Another way of understanding the importance of a hierarchy in human rights is to grasp the history of ignorance towards indigenous rights, “and to explore how the exclusion and invisibility of indigenous peoples have been constant throughout [the formation of human rights]” (Isa, 191.) Indigenous rights were not mentioned in major international covenants. “Neither the International Covenant on Civil and Political Rights (ICCPR) nor the International Covenant on Economic Social and Cultural Rights (ICESCR) contain a singer mention of the rights of indigenous people, even though both refer expressly to the rights of peoples to self-determination” (Isa, 194.) The juxtaposition of self-determination and indigenous rights is one of the many ironies regarding the blatant ignoring of indigenous communities. As indigenous rights were ignored from the “major international instruments of human rights protection,” indigenous people were also placed under the category of minorities. Sometimes, however, as Baogang He stated in The Contested Politics of Asian Responses to Indigenous Rights, “indigenous people are not the minority […] such as the Malays in Malaysia.”  It is understood that indigenous rights were completely excluded from human rights until the 1980s. Rights for indigenous people did not come about until there was a universal understanding of what it meant to be indigenous:

“When the growing visibility of indigenous peoples meant that more account was taken to them, and this led to a gradual questioning of one of the main tenets of human rights- their universality” (Isa, 196.)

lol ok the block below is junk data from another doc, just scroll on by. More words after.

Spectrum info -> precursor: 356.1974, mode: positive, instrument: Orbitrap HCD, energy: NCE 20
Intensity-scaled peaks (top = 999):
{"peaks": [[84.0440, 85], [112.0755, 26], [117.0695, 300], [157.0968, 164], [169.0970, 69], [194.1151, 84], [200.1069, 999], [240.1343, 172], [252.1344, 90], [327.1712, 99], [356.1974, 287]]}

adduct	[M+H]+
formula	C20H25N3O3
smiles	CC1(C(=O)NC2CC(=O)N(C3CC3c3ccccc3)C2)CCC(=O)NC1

As indigenous rights were recognized, social attitudes became obsessed with the clash between these indigenous communities and Western colonial practice.

            Another way of understanding the importance of a hierarchy in human rights is by comprehending the clash between indigenous and minority rights and how these rights have divided oppressed communities of color. In is important to know that minority rights are “non discrimination rights, that include people into mainstream culture” (Zook, 10/22/15,) whereas indigenous rights are “the idea of preservation, designed to separate and exclude people to ‘protect their culture’” (Zook, 10/22/15.) Indigenous rights and minority rights clash on one basic level: preservation vs. assimilation. Both of these notions are assumptive, as minorities have much culture to preserve and don’t always desire white (Western) normative, as well as indigenous communities who may not want to be isolated from other cultures. This “clash of cultures” was documented in Fiji between the indigenous Fijians and Indo-Fijians who were brought from India to Fiji by the British to work in indentured servitude. The current conflict between indigenous Fijians and Indo-Fijians was ultimately caused by colonialism. When the British left Fiji, they left social and political unrest. In 1990, Fiji’s new constitution states that indigenous rights trumped minority rights. These intentional racial hierarchies could not have been conceptualized without the divisive nature of colonialism. When in 1999, Mahendra Chaudhry, an Indo-Fijian man was elected as prime minister of Fiji, there was uproar within the indigenous Fijian community. As a result of the minority group elected into political power, a Fijian coop held parliament hostage. After released, Prime Minister Mahendra Chaudhry fled to India, where he was named a hero for his courage and only escaladed the confusion of Fijian identity.